I bought this book because one of its co-authors, Lawrence Grandpre, was a student of mine at Baltimore City College High School. I knew I’d read it at some point, but given the recent events in Baltimore, it seemed to beckon me from the bookshelf.
Together, Grandpre and Love have assembled a series of compelling and important essays about the structure and implications of white supremacy and anti-blackness, particularly how it pertains to political and economic infrastructure. They will attend to the symptoms, to be sure, but these two, part of the Leaders for a Beautiful Struggle, seek to get at root causes. They are asking questions that, they report, make those they are addressed to, uncomfortable. I admit that a few made me, a white teacher at a school with 100% students of color, uncomfortable.
But here, and in one other place, I had questions for the co-authors. My school is following in the tradition of experimenting on the poor. I know that historically and currently, the poor, particularly poor people of color, are easy marks for experimentation. My question is, though, isn’t it time for a new model of public education? The traditional model is definitely not serving the students of Cleveland.
As a child of a professional fund raiser, I probably know a bit more than the average bear about that industry. I found Love’s section on “The Non-Profit Industrial Complex in Baltimore” quite persuasive. The one element that I’d like to query is from page 135. Love explains that “[a]uditors and firms that do professional assessments (necessary for grant applications) are expensive and benefit from providing their specialized services in the status quo.” That last part of the claim is left hanging. A quick glance at any recent relief effort would reveal the truth of Love’s statement later on the page that there exists “legalized corruption that allows people to profit off of our (that is black people’s) suffering.” But the throwaway line – “I would rather have to worry about rooting out corruption in a context where people who are of and from the communities being served have more access to resources” does not convince. Love and Grandpre frequently call for independent black institutions and their reasons for doing so make sense. They believe that blacks should not and do not NEED (the emphasis is theirs) whites. I would have liked to see an examination of how much the black community does to support this goal. No one is handing out money, or at least not much money, without strings. Public schools want federal money? They make their students take the tests. Museums want grants? They have to provide data. How much is the black community contributing to the efforts that Grandpre and Love support? What effort is being made to educate students to do the kind of grant-related work that they say grassroots organizations often cannot afford?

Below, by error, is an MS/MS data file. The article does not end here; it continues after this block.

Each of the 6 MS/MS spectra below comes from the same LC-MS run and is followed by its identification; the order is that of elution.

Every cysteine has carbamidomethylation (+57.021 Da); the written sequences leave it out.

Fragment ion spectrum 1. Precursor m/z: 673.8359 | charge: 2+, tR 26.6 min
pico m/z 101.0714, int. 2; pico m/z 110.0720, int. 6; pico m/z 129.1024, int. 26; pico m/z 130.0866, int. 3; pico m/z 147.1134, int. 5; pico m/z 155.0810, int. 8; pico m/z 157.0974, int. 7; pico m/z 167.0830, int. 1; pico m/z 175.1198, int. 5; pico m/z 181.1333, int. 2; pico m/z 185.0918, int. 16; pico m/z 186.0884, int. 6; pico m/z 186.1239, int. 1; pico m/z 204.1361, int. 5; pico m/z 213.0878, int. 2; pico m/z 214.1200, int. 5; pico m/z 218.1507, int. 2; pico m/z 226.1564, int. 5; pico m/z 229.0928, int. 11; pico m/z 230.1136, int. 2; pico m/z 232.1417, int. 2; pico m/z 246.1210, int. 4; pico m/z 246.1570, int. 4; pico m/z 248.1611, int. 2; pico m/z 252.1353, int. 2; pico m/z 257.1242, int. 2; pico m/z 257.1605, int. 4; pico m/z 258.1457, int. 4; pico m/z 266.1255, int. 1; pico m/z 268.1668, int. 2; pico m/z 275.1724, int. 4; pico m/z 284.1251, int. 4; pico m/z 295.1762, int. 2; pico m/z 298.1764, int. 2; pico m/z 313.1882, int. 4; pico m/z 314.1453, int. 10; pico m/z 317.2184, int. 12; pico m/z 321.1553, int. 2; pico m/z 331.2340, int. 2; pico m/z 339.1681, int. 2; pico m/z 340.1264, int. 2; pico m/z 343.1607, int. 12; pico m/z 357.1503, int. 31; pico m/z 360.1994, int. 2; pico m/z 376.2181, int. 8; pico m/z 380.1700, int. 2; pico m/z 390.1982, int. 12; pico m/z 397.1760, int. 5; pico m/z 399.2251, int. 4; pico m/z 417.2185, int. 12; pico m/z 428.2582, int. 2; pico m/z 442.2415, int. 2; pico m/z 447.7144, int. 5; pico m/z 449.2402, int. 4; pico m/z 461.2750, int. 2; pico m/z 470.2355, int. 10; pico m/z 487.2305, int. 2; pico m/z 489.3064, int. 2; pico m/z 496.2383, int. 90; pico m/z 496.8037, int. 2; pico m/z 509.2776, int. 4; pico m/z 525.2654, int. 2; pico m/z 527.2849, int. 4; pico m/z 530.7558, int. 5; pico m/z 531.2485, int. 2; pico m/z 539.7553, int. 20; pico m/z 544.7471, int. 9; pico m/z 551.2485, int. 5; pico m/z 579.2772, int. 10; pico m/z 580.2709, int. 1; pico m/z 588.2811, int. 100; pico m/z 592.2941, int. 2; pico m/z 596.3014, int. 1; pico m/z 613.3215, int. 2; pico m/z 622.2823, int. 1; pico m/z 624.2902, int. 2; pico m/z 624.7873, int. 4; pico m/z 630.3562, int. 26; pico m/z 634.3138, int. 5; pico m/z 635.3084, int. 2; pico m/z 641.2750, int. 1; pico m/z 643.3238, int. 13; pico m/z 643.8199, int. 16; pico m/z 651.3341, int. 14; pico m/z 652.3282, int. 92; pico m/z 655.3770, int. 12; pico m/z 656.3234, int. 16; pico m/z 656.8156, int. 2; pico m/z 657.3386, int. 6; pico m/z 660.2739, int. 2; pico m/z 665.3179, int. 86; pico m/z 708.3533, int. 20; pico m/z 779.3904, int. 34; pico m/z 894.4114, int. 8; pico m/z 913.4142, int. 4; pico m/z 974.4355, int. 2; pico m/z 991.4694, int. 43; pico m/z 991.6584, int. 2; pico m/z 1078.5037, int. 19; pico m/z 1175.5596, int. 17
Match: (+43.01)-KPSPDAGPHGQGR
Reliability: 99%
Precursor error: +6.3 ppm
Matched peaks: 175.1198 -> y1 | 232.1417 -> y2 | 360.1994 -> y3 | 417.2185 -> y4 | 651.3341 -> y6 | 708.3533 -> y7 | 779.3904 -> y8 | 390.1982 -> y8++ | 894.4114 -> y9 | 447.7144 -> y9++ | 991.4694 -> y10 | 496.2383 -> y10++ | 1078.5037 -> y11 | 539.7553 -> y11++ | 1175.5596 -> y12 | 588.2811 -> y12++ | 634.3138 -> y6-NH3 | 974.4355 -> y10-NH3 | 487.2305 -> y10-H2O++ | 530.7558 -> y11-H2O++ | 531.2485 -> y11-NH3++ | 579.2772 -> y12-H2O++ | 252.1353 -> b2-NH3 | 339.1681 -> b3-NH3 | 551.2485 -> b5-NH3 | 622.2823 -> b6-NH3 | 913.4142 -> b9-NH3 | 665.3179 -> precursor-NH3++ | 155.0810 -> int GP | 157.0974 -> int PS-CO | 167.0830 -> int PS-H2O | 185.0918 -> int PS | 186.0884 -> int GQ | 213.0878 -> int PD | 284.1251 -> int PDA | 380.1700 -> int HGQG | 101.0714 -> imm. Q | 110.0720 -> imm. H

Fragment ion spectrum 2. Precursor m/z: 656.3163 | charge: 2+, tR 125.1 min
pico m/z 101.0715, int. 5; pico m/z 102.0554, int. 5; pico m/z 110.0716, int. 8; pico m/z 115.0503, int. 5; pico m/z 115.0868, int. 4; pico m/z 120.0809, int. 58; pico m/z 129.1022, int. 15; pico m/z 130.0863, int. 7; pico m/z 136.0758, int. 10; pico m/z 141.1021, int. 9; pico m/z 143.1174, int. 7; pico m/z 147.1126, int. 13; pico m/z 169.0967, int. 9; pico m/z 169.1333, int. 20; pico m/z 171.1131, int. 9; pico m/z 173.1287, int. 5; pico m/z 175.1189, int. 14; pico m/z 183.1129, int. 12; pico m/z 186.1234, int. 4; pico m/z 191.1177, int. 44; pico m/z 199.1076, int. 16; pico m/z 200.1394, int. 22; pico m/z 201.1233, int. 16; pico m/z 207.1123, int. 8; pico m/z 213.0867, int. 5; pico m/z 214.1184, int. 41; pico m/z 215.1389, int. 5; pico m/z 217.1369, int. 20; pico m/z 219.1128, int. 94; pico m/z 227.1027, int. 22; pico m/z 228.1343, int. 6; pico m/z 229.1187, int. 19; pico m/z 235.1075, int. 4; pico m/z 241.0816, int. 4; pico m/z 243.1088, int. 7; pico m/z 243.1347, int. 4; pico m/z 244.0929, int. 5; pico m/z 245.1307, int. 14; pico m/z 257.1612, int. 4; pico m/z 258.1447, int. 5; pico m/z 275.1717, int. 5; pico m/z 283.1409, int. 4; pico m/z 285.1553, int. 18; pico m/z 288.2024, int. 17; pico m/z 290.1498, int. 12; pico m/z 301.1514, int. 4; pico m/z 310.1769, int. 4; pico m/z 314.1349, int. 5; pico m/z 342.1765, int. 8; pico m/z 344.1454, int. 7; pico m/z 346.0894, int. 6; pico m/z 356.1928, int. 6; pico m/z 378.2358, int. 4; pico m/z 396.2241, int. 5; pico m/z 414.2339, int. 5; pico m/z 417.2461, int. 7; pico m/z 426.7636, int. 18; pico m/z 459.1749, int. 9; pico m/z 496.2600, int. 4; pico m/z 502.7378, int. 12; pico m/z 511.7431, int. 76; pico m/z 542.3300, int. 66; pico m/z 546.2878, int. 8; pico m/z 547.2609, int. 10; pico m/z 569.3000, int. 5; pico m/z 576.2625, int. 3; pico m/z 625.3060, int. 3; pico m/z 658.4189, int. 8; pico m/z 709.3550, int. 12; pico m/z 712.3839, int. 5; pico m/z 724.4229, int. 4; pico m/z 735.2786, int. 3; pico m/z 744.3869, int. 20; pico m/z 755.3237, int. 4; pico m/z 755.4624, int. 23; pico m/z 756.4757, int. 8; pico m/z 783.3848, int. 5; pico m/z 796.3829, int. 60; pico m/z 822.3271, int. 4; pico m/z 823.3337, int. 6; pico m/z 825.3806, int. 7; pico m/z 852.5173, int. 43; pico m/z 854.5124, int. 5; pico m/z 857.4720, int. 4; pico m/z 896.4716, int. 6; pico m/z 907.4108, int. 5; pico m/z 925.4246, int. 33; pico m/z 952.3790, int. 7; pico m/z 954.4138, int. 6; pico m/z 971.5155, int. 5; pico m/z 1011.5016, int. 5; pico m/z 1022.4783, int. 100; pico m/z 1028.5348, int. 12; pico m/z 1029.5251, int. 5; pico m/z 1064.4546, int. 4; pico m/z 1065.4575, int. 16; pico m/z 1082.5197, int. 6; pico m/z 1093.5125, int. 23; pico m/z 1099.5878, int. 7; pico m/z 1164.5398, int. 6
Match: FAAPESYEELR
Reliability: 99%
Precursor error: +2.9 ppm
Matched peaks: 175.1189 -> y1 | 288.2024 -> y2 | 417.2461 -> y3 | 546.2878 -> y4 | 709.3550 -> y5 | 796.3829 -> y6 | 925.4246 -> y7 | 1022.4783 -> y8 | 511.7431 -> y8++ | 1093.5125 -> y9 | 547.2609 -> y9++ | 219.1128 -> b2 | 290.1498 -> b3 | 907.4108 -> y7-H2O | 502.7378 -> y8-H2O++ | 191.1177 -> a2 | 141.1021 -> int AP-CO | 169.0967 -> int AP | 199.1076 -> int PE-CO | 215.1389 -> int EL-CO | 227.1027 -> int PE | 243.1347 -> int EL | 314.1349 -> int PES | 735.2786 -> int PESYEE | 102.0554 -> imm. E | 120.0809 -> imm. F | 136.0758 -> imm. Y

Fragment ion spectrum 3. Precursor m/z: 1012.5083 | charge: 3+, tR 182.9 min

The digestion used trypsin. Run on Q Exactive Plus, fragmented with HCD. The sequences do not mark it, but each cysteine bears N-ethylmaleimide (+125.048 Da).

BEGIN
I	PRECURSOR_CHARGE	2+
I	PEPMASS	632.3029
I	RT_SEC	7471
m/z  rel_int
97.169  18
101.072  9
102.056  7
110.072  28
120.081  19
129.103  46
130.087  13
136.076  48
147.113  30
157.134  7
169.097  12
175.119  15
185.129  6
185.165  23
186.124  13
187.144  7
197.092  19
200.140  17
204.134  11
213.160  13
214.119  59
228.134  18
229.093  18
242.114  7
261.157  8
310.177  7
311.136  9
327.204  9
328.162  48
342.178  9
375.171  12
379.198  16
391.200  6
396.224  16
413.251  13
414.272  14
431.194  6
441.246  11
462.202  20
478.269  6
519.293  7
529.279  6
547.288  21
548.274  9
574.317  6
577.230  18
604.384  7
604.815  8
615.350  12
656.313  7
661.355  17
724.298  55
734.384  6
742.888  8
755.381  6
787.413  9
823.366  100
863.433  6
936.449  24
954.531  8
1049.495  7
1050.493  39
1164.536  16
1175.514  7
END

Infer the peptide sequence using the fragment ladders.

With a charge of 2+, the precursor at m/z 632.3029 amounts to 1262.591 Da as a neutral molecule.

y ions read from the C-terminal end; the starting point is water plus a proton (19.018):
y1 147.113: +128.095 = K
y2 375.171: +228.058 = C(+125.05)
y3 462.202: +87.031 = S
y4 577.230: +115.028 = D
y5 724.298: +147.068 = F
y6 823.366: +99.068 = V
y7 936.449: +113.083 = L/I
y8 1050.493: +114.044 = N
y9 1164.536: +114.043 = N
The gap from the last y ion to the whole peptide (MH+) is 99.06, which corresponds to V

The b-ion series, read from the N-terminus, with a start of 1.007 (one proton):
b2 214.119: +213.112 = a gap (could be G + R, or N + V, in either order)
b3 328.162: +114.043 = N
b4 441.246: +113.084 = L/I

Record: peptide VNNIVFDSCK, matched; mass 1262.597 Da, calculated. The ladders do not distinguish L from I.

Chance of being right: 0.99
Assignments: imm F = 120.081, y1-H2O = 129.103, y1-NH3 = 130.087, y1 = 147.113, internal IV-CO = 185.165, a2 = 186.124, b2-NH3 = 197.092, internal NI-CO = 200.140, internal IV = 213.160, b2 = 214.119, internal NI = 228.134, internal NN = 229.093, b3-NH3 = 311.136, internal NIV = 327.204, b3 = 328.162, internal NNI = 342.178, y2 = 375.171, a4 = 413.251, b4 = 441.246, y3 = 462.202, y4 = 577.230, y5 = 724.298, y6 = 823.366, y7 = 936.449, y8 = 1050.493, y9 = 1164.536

As you can see, I was quite engaged by this book. Together, Grandpre and Love make me hopeful for the future of Baltimore and of the country. If they ask me for money, I will give what I can with no strings attached. Between my slim knowledge of one of them and the book they just read, I will not only give them money, I will get out of their way (as I think they’d want and need me to).
One major suggestion, though. Before this book goes through (m)any more printings, please get it edited again. There are mistakes galore, particularly in the powerful section about the Towson debate coach.
Buy it here (http://www.lulu.com/us/en/shop/dayvon-love-and-lawrence-grandpre/the-black-book-reflections-from-the-baltimore-grassroots/paperback/product-21903575.html), not because you know one of the authors. Buy it because you need to read it and read it soon. It will, like all great writing, change the way you see and act in the world.